Thanks, Moira, for the inspiration. And speaking of inspiration, may I suggest your next blog stop by Clothes in Books. It’s a rich resources of fine book reviews and informative discussion of clothes, popular culture, and what it all tells us about ourselves. I learn every time I visit.

 
 
 

*NOTE: The title of this post is a line from Joe Walsh’s Over and Over.

12 Comments

Filed under Agatha Christie, Arnaldur Indriðason, Betty Webb, Caroline Graham, Charlotte Jay, James Lee Burke, Megan Abbott, Ngaio Marsh, Timothy Hallinan, Walter Mosley, William Ryan

12 responses to “It’s All About the Same Thing Underneath the Disguise*

  1. I cannot think of a one – of the top of my head – but I am sure there are many – take away the dressing and the motives for murder (in life and in fiction) are limited – there are bound to be similarities . Thanks Margot for another interesting discussion.

  2. Oh gosh, I think about this every time I write. And not just similarity in the basic set-up among books by different authors, but similarity within series, too. We have to do a lot of sleight of hand to make each story seem unique, even when the setting, characters, and motives may be the same.

    • That’s quite true, Elizabeth. It does take a lot to add something new – something a little different – to each story. And you’re right, authors have to look at their own books as well as others’ books. It’s not an easy thing to do, because there really aren’t that many basic underlying motives for murder. That’s why I think character development is important.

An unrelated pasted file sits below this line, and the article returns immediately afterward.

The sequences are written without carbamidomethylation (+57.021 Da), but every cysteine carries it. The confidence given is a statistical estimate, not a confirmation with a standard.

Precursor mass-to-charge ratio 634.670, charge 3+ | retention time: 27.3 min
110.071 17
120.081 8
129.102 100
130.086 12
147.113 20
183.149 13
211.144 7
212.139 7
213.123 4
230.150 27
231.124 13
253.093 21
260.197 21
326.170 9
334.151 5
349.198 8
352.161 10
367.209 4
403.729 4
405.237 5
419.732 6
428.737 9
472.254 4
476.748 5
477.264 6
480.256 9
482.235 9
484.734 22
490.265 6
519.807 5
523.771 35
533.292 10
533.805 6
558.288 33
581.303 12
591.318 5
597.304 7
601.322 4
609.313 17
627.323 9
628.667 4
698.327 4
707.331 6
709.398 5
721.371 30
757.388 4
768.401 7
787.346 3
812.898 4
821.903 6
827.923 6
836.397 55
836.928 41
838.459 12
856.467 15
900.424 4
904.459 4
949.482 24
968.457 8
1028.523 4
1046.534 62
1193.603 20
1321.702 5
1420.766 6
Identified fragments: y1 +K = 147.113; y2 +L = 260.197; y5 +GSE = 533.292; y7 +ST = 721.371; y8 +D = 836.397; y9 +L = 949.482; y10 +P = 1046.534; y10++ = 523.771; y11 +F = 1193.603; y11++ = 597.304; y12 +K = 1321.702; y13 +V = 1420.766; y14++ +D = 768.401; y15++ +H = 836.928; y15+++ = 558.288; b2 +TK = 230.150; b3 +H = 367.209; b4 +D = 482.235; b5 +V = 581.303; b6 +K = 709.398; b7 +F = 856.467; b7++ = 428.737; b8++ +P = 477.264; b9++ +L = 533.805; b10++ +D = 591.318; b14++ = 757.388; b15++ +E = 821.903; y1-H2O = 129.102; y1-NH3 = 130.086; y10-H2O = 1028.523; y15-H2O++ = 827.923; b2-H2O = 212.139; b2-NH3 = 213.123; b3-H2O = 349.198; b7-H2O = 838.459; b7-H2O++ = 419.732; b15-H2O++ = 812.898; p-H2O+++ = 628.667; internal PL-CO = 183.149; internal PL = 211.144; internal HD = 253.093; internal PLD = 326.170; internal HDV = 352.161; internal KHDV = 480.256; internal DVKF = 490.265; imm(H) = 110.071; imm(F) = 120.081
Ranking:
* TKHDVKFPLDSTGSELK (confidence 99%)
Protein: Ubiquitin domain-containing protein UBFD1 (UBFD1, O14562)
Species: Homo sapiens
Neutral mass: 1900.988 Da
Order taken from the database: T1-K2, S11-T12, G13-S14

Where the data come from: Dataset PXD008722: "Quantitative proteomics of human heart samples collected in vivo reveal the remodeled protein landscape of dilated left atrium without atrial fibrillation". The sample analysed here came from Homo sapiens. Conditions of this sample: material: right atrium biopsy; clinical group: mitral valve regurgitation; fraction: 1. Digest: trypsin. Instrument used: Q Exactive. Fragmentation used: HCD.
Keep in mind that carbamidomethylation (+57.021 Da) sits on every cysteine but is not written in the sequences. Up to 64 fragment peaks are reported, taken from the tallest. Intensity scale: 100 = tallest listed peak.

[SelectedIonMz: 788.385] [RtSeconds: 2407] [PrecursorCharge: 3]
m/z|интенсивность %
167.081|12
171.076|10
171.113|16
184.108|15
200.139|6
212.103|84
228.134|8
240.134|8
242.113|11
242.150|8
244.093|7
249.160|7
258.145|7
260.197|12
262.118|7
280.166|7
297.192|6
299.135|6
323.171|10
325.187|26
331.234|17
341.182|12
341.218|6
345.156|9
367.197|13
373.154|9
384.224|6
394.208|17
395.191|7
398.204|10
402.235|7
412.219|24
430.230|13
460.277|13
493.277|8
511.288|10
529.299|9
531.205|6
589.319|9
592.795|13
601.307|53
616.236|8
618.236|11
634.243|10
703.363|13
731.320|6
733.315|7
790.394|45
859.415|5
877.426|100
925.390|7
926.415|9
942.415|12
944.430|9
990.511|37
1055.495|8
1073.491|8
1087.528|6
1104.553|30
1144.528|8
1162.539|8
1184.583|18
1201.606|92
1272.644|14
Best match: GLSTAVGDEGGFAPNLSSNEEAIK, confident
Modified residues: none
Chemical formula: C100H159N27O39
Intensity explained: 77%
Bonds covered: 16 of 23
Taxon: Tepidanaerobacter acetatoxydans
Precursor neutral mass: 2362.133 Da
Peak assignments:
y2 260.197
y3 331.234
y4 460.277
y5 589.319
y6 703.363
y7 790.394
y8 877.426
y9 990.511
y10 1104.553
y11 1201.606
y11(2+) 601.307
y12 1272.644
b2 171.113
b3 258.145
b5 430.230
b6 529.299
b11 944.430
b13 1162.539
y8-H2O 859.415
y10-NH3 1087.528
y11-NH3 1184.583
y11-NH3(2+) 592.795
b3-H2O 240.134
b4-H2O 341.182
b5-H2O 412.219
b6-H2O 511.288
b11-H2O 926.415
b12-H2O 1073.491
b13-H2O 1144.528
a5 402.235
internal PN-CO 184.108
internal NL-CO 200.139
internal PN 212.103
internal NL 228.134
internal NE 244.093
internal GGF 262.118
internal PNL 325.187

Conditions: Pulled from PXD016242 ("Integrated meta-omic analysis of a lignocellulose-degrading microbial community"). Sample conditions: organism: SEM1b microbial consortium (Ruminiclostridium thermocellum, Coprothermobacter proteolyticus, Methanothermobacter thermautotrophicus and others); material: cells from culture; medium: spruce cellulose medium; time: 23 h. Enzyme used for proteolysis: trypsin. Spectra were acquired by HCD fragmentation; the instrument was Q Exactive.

3. Oh yes, I have. I realized early on that I don’t read mysteries because of intricate plots, however. I read them because I like the characters, or at the very least, I’m interested in the characters. When I wrote murder mystery entertainments with my two pals we often repeated certain plot points – we had to – 25 years of plots, sometimes as many as six or seven a year – but we didn’t repeat characters. Oh, that’s not true as there was at least one zany character – Ninette Beazley, Nose of the North (an investigative journalist) who appeared several times – but we didn’t copy her, we just brought her back. And yes, she was me.
    We also had the limitation on different sorts of murders. We couldn’t do anything that couldn’t be reasonably done in the hotel – and with lots of people roaming around it generally meant the second murder of the weekend was a poisoning. Within that form we could get creative though. It is hard to be innovative but we can learn from the masters like Christie, Sayers, and Marsh – it can be done!

    • Yes, it can, indeed, Jan! Thanks for sharing your experiences with adding new things and innovations to your mystery plots. As you say, there are only so many ways you can murder in an environment like a hotel. And if you’re going to keep a story credible, you can’t have too many ‘out of the blue’ implausible things happening. The trick is, as you say, to focus on different kinds of characters. Their depths, quirks and so on can be the stuff of a great novel. And when they’re interesting, and you care about what happens to them, you’re less likely to think, ‘Oh, wait! This death is a poison murder. I’ve seen that before!’